China launches high-power Ka-band communications satellite

A Chinese Long March 3B rocket takes off with the Chinasat 19 communications satellite. Credit: CASC

China launched a high-power communications satellite Saturday on a mission to connect airline passengers, maritime vessels, and other users across China, Southeast Asia, and remote routes between the Asia-Pacific region and North America.

The Chinasat 19, or Zhongxing 19, communications satellite lifted off on a Long March 3B rocket at 7:50 a.m. EDT (1150 GMT) Saturday from the Xichang launch base in Sichuan province of southwestern China.

The Long March 3B took off powered by a core stage and booster engines fueled by toxic hydrazine. The rocket shed its strap-on boosters and core stage in the first three minutes of the flight, then a second stage took over to continue accelerating into space. A cryogenic third stage fueled by liquid hydrogen finished the job of placing the Chinasat 19 satellite into an elliptical, or oval-shaped, transfer orbit ranging between 136 miles (220 kilometers) nearly 22,250 miles (35,800 kilometers) in altitude.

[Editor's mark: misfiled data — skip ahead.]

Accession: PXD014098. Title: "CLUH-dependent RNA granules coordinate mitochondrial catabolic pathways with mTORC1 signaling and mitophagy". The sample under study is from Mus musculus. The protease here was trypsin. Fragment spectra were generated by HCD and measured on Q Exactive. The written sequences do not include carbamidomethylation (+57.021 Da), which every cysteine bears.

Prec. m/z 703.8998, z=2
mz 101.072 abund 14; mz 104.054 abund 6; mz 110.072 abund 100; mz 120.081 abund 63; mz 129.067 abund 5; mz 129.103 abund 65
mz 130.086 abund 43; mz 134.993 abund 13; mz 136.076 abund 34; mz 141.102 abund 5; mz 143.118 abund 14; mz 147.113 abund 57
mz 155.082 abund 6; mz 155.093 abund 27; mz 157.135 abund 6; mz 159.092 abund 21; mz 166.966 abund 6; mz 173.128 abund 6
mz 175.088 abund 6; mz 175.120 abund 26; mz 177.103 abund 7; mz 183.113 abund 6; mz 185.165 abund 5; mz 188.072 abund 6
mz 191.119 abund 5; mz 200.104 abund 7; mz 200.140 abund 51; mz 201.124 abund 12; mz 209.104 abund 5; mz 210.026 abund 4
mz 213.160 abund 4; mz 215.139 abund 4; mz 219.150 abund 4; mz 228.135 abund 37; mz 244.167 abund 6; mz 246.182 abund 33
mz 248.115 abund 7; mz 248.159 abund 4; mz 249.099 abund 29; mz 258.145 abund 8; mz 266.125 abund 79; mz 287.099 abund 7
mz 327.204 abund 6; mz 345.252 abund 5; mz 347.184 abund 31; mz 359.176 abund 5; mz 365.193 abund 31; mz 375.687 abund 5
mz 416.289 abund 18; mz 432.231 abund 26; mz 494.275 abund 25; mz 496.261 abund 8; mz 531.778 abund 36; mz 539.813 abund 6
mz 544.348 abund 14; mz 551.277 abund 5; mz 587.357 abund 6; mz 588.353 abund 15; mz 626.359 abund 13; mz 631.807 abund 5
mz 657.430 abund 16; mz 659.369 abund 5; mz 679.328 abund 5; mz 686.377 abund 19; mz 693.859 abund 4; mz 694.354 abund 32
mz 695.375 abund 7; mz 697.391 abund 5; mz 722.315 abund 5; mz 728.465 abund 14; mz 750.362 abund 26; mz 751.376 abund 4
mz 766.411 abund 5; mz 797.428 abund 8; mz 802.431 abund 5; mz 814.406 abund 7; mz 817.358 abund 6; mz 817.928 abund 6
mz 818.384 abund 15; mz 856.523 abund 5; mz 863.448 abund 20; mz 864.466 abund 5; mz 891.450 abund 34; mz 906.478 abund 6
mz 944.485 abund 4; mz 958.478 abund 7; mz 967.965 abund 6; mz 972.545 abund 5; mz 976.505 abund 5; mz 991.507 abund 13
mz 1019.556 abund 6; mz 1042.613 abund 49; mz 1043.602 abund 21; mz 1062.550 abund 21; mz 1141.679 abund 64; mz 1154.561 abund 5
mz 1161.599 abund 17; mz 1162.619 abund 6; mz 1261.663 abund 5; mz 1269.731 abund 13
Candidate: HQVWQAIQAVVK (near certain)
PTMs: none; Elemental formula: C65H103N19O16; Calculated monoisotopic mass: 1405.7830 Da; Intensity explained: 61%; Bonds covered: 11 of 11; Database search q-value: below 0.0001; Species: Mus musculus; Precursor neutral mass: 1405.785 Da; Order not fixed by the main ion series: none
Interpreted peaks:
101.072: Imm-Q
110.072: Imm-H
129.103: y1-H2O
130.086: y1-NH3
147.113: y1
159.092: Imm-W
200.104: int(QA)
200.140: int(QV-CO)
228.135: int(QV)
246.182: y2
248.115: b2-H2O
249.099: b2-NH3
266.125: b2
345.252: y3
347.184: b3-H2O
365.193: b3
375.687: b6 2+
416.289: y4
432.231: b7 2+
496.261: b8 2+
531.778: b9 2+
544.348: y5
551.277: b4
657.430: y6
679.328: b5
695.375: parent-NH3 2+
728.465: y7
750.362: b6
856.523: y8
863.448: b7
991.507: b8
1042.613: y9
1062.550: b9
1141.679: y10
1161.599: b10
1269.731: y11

U.S. military tracking data confirmed the mission placed the Chinasat 19 satellite into the intended orbit, and Chinese officials declared the launch a success. Chinasat 19 will use its own propulsion to reach a circular geosynchronous orbit more than 22,000 miles over the equator, where it will take position over the Asia-Pacific region and orbit in lock-step with Earth’s rotation.

The Chinasat 19 satellite was built by the China Academy of Space Technology, or CAST, a state-owned aerospace contractor. Chinasat 19 is based on the enhanced DFH-4E satellite bus, a derivative of the DFH-4 platform used by dozens of Chinese satellites since 2006.

Designed for a 15-year lifetime, Chinasat 19 is owned by China Satcom, which provides civilian communications services across the country. Chinasat 19 carries a Ka-band high-throughout communications payload designed for broadband internet services, and also hosts Ku-band and C-band transponders.

Chinasat 19 will help replace coverage that was planned to be provided by Chinasat 18, a similar satellite that failed shortly after launch in 2019. The new satellite will offer a “fast transmission rate and wide coverage,” according to the China Aerospace Science and Technology Corp., or CASC, the top state-owned contractor in China’s space program.

Once operational, Chinasat 19 will connect users in eastern China, Southeast Asia, and most of the Pacific region including routes between Asia and North America for ships and airplanes.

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